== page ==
Sometimes I hate my role.
I listen to other HR leaders and I’m speechless: platitudes, clichés, and disconnected “business speak” that is stalling the possibility of transformation. Let’s all agree — stop complaining. It’s time to start approaching change with the integrated support of the CEO, the board of directors and HR working together.
A great board member can be an incredible asset, and there can be significant cohesion between board/CEO/HR leader. More recently, there has been an increased focus on culture, and I’ve been relieved to have board members in my corner. Throughout my career the best board members worked with me to coach the CEO and develop the company culture. We were a formidable team. A board chairperson who is realistic about the human issues every CEO faces and also understands the isolation of that role is priceless. This team of three can craft the most meaningful culture and employee experience, which in turn becomes a company differentiator.
But here’s something to remember if you concerned about culture: the fish rots from the head. Your HR leader can help you dial in the Glassdoor ratings, instill the Valhalla culture in every new hire and deliver the values/behaviors statements that inspire tears of joy and passion for the mission. You can ask your HR leader to coach the CEO, but if the fish is rotten, don’t expect the culture to change.
Feedback for the CEO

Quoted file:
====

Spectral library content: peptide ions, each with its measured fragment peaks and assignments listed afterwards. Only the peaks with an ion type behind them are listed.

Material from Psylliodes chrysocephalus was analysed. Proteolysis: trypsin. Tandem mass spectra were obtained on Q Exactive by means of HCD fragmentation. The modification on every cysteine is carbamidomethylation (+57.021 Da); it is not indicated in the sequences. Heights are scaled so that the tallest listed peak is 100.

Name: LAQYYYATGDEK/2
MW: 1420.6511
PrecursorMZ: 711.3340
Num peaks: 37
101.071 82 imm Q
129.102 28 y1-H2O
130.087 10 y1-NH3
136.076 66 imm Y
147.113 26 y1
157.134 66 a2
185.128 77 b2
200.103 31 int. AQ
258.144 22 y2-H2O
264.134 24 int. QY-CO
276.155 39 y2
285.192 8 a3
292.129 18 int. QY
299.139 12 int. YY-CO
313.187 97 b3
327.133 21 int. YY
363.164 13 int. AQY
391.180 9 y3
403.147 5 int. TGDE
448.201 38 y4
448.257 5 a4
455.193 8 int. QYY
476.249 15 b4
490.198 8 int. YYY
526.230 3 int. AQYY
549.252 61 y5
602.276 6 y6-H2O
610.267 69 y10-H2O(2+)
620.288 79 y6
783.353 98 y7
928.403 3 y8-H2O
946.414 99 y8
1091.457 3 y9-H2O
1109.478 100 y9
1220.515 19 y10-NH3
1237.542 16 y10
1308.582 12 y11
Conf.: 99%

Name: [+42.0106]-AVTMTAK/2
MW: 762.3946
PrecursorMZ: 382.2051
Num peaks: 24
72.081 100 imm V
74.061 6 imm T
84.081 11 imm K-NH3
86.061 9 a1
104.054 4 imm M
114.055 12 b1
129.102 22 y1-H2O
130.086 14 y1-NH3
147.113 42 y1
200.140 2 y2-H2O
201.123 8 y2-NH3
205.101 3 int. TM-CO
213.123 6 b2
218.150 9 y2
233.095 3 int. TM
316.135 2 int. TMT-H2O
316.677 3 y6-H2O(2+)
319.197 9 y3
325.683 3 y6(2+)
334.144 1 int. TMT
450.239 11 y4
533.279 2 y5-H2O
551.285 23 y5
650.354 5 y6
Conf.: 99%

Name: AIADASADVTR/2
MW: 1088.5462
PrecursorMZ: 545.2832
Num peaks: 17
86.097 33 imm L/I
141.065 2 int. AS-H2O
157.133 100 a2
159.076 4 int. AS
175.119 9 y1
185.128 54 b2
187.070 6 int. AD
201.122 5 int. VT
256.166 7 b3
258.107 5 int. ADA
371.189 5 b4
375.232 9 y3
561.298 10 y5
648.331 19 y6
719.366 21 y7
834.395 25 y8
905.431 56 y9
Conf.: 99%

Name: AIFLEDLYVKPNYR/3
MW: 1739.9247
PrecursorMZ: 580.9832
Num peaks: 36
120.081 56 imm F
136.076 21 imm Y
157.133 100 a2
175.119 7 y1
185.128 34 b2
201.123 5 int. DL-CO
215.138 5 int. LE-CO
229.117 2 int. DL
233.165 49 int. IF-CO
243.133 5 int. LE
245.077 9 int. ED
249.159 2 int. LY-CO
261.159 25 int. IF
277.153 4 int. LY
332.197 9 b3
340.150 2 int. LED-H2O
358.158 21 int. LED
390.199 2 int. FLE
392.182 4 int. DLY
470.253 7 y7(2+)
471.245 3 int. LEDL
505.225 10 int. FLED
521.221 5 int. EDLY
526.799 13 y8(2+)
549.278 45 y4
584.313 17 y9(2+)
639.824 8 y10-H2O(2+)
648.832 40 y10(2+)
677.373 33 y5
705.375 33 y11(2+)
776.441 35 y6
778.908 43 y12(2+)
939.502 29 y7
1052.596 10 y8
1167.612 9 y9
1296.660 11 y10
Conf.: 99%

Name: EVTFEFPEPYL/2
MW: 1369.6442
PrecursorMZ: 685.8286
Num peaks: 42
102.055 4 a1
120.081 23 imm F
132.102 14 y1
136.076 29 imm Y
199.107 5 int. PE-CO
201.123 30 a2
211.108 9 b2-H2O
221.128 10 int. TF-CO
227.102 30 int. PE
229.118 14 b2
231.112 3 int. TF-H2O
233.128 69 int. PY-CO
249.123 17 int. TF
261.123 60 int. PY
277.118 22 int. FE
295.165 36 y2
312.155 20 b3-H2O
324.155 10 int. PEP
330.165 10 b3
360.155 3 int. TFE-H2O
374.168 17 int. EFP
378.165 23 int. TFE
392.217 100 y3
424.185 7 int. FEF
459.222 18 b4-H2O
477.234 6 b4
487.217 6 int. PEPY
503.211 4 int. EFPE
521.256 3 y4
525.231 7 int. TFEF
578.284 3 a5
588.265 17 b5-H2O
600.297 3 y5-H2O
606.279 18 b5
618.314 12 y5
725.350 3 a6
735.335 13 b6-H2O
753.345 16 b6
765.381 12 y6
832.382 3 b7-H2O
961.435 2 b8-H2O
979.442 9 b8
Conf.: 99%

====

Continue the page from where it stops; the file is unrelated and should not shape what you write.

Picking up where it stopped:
CEOs are in a fishbowl and everyone loves to watch. Each CEO action has all eyes and ears on the reaction. It can be incredibly isolating. It doesn’t have to be this way. CEOs should build a trusted relationship with an HR leader to provide brutally honest feedback that is always protected by discretion.
How do CEOs do that? Start by asking questions about your actions, such as: “Do I retreat to my comfort zone of skills which led to my role as a CEO? Do I manage the how instead of the what?” The right HR partner can typically see more clearly than either the CEO or the chairman. So CEOs, lean on your HR leader and seek honest feedback. And HR leaders? It works both ways.
Let’s reimagine recruiting for HR. I’m a big fan of business experience before joining HR. What if we hired HR people based on their business acumen? Someone who has been in sales and loves people understands the sales cycle and knows how to close deals will find joy in the win of a new hire.
Those coming from accounting may want a break from the numbers cycle and instead apply their skills to compensation and benefits. In HR, we endlessly manipulate data, spend a considerable amount of time marking against the market, analyzing trends, creating incentives and develop programs that affect every employee’s life.
Coming from the business into HR is critically important to avoid designing HR solutions that can negatively affect the business. Everyone in HR should know their company’s revenue, the gross and net margin, and how employees impact those financials. Hiring the right people will radically influence every element of the organization.
I’ve worked in an organization where engineering services were the product. When we had too many employees outside of these core services, we dramatically reduced profitability. For most of us, that makes perfect sense but only if you have direct product line experience. If you’re hiring HR people, change your thinking about the experience that will most benefit the business. If you’re in HR, get a role in the business and then consider coming back to HR.
With all the clichés and criticisms that are polluting the HR role, it’s time to stop talking and start making some real changes. It may be a stretch for some and even painful, but reinvention will improve culture and build sustainable organizations.
Gaylyn Sher-Jan is the chief people officer and vice president of enterprise services for Insitu, a Boeing company.